Deck:

Authorities Claim Songs Glorify Drug Culture, Incite Violence

The Islamic Post
Teaser:

Lawmakers in Mexico are contemplating the enactment of laws which would make writing or performing songs or films that glorify criminals or criminal activity illegal. Along with the continued nationwide crackdown on the drug cartels initiated by Mexican President Felipe Calderon which mobilized thousands of soldiers and federal police, legislators in the Mexican Congress have now concluded that the culture of the drug world must also be curtailed, if not eradicated.

Lawmakers in Mexico are contemplating the enactment of laws which would make writing or performing songs or films that glorify criminals or criminal activity illegal. Along with the continued nationwide crackdown on the drug cartels initiated by Mexican President Felipe Calderon which mobilized thousands of soldiers and federal police, legislators in the Mexican Congress have now concluded that the culture of the drug world must also be curtailed, if not eradicated. A negative cultural expression, the narcocorridos – as the drug ballads are called – present a graphic depiction in words, of drug trafficking and its use, gang violence and related criminal scenarios. The songs glorify the “drug life,” and portray the often illicitly wealthy drug lords as heroes. The drug-related criminal culture has been entrenched in the daily lives of the people, for more than 30 years; “Society sees drug ballads as nice, pleasant, inconsequential and harmless, but they’re not,” explained Mexican National Action Party legislator Oscar Martin Arce, to the Associated Press.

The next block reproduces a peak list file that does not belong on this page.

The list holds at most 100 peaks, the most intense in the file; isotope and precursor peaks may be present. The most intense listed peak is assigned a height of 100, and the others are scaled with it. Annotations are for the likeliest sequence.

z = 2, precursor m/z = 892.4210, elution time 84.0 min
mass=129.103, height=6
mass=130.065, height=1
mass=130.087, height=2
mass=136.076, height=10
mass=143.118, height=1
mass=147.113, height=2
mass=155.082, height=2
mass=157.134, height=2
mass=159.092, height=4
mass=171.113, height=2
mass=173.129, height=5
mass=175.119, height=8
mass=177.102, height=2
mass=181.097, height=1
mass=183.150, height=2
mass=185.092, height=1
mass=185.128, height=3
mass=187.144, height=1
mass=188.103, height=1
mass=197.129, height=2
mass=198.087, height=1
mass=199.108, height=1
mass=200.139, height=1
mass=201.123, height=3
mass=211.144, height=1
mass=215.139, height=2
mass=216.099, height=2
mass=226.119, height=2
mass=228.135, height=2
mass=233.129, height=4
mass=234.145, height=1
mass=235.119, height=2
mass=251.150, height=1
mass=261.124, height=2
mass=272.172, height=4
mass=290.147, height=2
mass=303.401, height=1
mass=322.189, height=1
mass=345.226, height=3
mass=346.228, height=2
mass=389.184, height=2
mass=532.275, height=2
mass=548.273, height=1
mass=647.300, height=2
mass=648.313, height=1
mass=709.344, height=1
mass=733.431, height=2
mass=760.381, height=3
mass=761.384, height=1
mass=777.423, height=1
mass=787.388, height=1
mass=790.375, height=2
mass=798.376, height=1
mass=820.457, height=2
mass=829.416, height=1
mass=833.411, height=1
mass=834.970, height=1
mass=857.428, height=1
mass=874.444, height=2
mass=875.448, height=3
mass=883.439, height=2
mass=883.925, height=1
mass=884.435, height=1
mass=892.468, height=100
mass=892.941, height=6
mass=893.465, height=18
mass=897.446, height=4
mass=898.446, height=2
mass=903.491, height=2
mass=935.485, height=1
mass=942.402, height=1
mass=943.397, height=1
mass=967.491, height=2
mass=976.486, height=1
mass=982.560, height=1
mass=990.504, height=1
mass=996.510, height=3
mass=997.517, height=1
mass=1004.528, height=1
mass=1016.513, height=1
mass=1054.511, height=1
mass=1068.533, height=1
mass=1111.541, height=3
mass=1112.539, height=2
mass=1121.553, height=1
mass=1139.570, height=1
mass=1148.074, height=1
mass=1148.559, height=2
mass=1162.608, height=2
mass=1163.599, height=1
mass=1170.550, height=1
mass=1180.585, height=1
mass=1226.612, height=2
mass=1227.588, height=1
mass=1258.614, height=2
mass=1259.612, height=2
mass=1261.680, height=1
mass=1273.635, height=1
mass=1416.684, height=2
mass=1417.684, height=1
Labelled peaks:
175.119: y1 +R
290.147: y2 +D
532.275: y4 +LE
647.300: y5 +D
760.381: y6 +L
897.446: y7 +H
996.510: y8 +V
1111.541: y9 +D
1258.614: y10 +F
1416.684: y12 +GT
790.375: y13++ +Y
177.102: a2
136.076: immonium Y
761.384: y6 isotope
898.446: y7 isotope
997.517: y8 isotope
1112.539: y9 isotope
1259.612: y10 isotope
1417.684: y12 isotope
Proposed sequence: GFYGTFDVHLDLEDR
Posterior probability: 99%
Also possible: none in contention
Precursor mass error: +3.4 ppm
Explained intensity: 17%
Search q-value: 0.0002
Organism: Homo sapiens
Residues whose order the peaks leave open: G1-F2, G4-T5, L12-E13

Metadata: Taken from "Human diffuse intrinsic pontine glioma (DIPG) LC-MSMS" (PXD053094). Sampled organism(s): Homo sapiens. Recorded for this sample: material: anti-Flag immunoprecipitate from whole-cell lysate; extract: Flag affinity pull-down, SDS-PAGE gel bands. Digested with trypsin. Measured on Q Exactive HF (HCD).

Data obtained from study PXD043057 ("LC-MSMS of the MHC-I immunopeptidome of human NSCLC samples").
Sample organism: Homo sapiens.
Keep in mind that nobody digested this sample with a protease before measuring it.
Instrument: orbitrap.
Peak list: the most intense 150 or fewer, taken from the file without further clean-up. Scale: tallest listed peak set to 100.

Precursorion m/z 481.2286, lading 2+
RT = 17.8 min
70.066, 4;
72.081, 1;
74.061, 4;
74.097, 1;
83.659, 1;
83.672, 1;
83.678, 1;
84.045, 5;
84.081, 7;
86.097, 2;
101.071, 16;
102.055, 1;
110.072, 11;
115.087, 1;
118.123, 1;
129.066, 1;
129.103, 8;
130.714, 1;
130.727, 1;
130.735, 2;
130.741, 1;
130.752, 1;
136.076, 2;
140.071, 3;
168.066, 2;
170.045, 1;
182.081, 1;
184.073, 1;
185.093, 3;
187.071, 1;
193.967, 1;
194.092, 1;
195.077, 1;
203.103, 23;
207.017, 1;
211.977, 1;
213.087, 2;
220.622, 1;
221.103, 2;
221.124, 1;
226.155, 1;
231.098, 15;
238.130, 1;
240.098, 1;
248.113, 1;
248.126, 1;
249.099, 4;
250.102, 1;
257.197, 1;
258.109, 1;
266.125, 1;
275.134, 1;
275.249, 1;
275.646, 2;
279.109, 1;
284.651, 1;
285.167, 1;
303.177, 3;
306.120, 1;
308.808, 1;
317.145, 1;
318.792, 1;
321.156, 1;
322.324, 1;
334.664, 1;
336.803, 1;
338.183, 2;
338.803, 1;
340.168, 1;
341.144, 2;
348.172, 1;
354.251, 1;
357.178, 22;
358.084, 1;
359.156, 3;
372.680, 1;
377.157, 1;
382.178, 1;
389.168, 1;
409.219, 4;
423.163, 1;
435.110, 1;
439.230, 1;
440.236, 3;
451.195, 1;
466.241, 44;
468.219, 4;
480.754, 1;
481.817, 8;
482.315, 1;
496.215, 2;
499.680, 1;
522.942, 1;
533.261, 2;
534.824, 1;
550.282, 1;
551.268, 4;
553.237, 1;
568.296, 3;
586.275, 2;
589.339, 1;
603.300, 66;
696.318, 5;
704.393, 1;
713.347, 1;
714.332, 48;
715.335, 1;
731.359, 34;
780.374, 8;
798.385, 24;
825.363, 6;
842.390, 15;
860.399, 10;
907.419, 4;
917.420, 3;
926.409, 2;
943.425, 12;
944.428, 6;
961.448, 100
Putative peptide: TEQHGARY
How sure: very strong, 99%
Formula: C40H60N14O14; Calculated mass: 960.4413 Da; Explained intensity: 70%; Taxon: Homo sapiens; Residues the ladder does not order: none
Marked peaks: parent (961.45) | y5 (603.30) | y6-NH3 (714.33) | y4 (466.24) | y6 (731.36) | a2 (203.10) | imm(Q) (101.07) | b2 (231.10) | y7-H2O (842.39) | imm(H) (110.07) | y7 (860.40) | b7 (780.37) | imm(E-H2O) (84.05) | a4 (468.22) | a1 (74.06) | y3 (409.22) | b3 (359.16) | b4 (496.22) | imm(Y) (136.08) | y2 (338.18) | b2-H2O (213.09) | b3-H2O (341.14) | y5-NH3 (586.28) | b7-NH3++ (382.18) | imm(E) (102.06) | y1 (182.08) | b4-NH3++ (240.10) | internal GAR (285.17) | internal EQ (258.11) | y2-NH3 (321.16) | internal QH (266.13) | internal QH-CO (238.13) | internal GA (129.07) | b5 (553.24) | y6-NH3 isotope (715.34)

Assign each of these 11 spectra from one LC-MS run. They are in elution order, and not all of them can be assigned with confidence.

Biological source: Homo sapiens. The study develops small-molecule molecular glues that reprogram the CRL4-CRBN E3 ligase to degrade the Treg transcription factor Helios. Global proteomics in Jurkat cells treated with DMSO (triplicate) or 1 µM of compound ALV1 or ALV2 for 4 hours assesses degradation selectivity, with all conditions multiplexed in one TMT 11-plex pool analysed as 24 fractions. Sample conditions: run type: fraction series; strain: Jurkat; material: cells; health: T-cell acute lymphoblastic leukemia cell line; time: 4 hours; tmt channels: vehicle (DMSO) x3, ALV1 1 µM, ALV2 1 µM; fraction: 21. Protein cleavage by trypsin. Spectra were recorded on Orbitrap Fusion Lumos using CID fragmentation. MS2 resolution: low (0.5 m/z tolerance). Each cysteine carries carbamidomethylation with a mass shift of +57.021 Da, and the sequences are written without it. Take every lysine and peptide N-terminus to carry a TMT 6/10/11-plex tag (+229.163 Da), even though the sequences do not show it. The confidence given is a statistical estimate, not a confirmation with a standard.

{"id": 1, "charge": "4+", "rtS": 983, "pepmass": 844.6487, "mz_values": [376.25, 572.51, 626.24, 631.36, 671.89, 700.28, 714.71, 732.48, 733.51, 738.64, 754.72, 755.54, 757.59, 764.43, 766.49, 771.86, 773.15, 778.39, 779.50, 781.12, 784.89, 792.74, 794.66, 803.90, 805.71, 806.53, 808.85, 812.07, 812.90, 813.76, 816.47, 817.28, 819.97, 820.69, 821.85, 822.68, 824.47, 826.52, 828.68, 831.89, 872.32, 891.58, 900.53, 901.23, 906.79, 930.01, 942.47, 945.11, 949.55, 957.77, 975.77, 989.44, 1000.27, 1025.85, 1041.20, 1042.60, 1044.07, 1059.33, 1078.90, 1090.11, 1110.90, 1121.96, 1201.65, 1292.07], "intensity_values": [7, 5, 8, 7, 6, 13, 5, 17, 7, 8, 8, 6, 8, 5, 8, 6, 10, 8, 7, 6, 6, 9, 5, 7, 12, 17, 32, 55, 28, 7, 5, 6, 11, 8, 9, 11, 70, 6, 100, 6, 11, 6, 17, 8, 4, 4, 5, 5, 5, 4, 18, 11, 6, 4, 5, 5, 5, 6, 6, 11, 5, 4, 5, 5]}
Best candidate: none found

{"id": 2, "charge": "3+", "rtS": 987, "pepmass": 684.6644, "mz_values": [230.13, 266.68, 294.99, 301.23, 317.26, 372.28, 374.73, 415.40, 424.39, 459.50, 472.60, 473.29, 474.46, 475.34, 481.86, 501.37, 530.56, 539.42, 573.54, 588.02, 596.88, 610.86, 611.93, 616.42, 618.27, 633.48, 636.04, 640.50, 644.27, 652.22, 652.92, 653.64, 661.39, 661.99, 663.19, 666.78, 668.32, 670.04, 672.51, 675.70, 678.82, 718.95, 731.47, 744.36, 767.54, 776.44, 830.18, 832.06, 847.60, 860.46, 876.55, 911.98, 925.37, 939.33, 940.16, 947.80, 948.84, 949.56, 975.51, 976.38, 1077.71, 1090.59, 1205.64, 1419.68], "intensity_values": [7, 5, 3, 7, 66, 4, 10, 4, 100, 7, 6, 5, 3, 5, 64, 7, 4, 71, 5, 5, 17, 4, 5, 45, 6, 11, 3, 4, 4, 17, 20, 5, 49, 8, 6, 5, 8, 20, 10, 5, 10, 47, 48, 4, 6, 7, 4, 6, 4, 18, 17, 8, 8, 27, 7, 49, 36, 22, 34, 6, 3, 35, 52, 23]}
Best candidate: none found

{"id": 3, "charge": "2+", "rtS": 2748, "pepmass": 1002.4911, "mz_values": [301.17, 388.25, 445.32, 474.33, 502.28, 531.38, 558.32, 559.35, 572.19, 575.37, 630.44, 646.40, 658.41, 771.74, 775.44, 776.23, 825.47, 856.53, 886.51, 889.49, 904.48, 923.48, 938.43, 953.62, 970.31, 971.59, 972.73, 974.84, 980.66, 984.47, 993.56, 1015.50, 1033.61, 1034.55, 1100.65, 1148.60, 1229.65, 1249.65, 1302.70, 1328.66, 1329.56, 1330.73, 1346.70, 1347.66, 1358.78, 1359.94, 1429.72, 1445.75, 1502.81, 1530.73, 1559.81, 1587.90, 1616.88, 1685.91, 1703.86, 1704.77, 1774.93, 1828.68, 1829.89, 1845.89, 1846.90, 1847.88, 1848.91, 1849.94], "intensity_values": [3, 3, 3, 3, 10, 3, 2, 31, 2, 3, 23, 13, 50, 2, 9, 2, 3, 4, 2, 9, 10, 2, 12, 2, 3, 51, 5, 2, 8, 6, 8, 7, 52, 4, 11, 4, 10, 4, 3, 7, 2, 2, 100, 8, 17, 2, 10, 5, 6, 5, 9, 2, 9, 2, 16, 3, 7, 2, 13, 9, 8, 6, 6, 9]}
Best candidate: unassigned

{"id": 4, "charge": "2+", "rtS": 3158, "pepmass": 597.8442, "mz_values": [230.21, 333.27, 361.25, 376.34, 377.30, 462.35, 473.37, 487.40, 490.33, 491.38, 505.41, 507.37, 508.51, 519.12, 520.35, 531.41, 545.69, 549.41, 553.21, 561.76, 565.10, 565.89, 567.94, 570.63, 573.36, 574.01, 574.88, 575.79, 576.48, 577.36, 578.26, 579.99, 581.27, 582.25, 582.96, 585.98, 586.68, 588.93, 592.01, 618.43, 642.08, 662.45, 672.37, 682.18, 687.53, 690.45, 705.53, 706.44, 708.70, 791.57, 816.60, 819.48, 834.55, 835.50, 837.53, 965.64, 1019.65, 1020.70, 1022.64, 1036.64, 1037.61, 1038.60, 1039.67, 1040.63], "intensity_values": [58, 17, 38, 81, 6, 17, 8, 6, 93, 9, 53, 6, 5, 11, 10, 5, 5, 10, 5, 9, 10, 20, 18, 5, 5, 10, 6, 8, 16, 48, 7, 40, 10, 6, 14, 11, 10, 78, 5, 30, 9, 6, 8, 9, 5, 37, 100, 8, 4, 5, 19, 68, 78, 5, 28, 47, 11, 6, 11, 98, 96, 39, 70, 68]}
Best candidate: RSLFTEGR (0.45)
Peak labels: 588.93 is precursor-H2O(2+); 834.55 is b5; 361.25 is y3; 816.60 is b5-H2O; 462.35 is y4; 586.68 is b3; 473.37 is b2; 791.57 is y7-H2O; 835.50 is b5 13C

“We cannot accept it as normal. We cannot exalt these people because they themselves are distributing these materials among youths, to lead them into a lifestyle where the bad guy wins,” Mr Martin continued. His party is aiming to halt the spread of the negative media which reinforces aspects of society that are contributing to its own decay and harm, intending not to infringe on free expression, but to stop exposure that incites others to commit crimes. Author Elijah Wald wrote a book about the cultural phenomenon, Narcocorrido: A Journey into the Music of Drugs, Guns, and Guerrillas, and also has a website dedicated to the same topic. He contends that law enforcement’s best efforts will not suppress the drug music or its culture. He also alluded to the fact that politics is often an element in the situation. Numerous studies in the U.S. confirm the fact that exposure to violent media of all types creates a tendency in those exposed, to react to stressful situations in a violent manner, and also effect relationships.

The anti-drug ballad legislation is before the Mexican lawmakers who will put the proposal to a vote soon. Infractions of the law could mean a prison sentence of up to three years.

Thumbnail Image:

NO COMMENTS

LEAVE A REPLY